Where everybody knows your game: Portland brewery aims to be a space for more inclusive roleplaying gaming

By Rolando Hernandez (OPB)
Dec. 3, 2022 2 p.m. Updated: Dec. 3, 2022 6:07 p.m.
Picture depicts three people gathered around a gameboard.

TPK Brewing will be Portland's first tabletop roleplaying game dedicated brewery. It is set to open in the Spring.

Lindsey Shea / Lindsey Shea Photo

For almost three decades, Dana Ebert has been immersed in the world of tabletop roleplaying games.


It began when Ebert and her brother stumbled upon a Dungeons & Dragons set from the 1980s tucked away in a closet. What kept her playing all these years was the freedom the game provided through its narrative gameplay.

“Storytelling is such a powerful medium for self-discovery,” she said.

Ebert is a co-founder of TPK Brewing, a brewery dedicated to tabletop roleplaying games opening in the spring in East Portland. It is also queer and BIPOC women-owned, with a goal of creating an inclusive and diverse space for Portland’s brewing and gaming culture.

She also thinks that the culture of roleplaying gaming is starting to change, opening up commercial and creative avenues for underrepresented enthusiasts who didn’t always feel welcome at the table.

“Large publishers are starting to diversify their pools of content creators and artists,” she said. “We’re seeing more diverse and inclusive artwork, and more situations where people of color are being invited to tell their own stories and participate equally in world-building.”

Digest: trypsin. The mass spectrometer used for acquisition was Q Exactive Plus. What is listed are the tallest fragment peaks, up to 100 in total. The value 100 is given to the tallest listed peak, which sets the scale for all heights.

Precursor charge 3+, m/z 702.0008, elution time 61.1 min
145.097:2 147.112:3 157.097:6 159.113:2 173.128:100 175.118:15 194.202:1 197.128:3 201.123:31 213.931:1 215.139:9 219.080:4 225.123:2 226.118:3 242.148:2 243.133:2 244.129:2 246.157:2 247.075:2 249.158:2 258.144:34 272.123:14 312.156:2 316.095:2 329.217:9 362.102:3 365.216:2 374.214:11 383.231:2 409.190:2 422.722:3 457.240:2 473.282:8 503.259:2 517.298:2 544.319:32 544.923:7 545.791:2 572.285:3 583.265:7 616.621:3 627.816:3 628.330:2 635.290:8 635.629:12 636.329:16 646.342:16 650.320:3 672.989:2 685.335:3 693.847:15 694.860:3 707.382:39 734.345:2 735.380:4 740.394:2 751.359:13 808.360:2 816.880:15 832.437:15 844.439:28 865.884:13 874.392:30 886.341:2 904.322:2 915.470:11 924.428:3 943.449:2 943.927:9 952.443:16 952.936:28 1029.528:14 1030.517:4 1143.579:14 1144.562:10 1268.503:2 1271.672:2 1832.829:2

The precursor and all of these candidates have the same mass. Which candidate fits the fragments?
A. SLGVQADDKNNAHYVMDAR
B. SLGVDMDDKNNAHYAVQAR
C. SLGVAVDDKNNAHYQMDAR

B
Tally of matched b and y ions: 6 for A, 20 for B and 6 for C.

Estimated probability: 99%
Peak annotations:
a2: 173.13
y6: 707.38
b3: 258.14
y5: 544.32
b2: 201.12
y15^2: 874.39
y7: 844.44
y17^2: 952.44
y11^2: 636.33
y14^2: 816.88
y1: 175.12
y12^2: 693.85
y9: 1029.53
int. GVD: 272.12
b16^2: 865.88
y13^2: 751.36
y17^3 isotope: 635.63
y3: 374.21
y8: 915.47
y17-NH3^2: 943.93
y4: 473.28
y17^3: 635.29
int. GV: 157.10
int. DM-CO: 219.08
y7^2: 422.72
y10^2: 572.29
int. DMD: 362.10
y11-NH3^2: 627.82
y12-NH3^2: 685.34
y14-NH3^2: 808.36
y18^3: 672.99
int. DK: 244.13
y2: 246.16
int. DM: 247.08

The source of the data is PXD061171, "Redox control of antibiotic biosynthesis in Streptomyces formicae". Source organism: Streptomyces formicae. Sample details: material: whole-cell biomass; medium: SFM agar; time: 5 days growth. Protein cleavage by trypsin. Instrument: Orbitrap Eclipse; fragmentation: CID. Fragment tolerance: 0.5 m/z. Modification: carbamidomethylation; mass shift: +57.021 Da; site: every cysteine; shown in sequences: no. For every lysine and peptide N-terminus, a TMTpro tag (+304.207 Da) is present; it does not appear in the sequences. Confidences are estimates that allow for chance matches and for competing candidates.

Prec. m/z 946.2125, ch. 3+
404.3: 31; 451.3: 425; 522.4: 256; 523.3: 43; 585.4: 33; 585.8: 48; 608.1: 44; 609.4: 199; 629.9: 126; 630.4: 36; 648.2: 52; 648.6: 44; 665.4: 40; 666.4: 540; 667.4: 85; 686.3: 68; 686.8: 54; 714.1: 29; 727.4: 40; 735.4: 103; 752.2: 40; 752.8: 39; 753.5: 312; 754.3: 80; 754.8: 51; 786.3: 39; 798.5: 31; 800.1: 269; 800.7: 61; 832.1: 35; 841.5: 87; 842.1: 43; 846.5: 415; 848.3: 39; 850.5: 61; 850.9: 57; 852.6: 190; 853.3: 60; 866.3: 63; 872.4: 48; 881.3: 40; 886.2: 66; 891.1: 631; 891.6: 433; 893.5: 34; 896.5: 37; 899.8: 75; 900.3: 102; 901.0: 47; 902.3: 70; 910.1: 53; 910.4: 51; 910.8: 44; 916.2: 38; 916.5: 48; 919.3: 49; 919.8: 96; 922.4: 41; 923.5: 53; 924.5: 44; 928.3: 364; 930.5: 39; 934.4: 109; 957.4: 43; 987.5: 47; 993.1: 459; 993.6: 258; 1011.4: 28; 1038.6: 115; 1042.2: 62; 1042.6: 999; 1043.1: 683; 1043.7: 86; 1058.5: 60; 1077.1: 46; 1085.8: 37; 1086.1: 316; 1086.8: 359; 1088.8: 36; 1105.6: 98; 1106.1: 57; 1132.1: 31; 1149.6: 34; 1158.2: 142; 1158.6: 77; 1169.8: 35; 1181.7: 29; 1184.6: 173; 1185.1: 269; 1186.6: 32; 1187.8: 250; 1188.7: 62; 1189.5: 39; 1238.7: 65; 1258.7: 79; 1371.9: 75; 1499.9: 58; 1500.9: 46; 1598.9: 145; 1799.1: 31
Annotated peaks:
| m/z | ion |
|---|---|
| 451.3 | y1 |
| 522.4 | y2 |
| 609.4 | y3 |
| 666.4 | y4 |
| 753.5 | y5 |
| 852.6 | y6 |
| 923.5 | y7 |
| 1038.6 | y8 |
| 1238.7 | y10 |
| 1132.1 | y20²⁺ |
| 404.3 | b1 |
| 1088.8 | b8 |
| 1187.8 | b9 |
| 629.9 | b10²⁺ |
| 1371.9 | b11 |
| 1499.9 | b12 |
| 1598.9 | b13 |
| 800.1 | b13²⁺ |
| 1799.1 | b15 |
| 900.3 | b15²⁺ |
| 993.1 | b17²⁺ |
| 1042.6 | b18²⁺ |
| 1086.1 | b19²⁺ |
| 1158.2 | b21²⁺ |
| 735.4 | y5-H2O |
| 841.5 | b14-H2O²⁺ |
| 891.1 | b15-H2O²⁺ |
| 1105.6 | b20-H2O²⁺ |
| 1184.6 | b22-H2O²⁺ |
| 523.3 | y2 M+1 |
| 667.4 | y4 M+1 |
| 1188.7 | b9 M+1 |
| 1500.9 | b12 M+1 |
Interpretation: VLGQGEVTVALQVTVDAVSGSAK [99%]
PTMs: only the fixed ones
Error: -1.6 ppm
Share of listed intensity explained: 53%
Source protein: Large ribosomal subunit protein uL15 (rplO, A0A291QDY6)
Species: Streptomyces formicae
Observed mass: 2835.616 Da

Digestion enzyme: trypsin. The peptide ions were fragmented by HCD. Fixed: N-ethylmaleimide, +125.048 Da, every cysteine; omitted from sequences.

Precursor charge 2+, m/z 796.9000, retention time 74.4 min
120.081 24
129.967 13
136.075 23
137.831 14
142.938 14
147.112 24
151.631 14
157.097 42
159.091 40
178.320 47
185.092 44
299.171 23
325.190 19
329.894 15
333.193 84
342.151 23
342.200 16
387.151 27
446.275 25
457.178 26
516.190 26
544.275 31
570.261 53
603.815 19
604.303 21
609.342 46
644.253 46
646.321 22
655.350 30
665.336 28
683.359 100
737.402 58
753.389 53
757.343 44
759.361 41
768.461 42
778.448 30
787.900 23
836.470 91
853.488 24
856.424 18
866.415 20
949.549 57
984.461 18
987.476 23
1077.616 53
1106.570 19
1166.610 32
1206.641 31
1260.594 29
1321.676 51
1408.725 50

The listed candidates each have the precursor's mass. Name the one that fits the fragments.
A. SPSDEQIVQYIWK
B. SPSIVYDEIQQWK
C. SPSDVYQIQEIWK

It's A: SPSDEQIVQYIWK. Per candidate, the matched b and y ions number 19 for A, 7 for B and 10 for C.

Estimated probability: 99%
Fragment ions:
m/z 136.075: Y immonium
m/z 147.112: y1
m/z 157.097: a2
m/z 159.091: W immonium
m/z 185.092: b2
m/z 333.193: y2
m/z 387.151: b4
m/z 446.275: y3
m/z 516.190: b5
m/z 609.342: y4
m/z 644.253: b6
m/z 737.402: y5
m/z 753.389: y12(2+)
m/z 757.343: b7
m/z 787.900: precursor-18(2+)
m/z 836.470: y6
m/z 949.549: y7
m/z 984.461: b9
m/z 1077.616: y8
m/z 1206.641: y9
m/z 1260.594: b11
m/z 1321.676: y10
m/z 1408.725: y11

Amanda Cote is an assistant professor of media studies and game studies at the University of Oregon. She says because games were often marketed to young boys and men, it becomes harder for marginalized groups to fit within the community.

“Defining oneself as a gamer when you don’t fit the stereotypical identity of such can be a challenge,” Cote said.

In 2012, Cote interviewed women who identified as gamers. She found that while many enjoyed online gaming, they faced sexism and harassment. When she conducted follow-up interviews a few years later, she found that three-quarters of respondents who had never played the classic tabletop game Dungeons & Dragons, had now taken it up.

Cote explains that because these women were playing the game in person, it changed their experience compared to online gaming.

“They had a little bit more control over who they played with,” she said. “If something negative happened, they could talk that out with other players and come to a solution.”

In the past, Ebert has written for Pathfinder, an offshoot of Dungeons & Dragons, and is in charge of gaming programming at TPK Brewing. She says a vital part of inclusive storytelling is for writers to be conscious of biases they may have.

“Older women in fantasy shouldn’t always be witches, just like nonbinary or gender-fluid characters shouldn’t always be robots or aliens.”

Dana Ebert and Amanda Cote joined Think Out Loud to discuss diversity in gaming. You can find the full conversation here: